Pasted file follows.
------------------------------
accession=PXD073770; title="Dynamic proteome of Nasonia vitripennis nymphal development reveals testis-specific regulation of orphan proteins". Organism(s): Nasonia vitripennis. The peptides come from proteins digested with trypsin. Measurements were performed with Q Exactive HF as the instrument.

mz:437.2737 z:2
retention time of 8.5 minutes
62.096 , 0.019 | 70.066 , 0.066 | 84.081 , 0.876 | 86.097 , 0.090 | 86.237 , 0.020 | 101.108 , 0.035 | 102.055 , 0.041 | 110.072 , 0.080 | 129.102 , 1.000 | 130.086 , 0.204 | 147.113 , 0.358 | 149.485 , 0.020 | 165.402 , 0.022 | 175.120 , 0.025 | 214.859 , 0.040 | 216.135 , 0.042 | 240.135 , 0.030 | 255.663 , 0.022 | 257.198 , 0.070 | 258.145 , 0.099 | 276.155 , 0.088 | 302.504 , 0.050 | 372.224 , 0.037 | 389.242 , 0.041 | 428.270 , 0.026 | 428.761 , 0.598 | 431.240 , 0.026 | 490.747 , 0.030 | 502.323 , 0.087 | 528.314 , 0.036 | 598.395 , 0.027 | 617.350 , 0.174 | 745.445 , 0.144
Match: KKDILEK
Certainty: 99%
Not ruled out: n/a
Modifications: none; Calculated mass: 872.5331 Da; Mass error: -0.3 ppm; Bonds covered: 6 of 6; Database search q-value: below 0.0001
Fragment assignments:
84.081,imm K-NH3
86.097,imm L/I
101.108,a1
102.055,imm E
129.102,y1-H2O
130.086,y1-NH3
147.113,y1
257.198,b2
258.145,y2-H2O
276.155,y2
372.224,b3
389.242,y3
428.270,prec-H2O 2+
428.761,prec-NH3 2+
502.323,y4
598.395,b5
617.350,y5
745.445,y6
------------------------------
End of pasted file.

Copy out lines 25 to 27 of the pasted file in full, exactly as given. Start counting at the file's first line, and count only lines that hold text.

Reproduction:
598.395,b5
617.350,y5
745.445,y6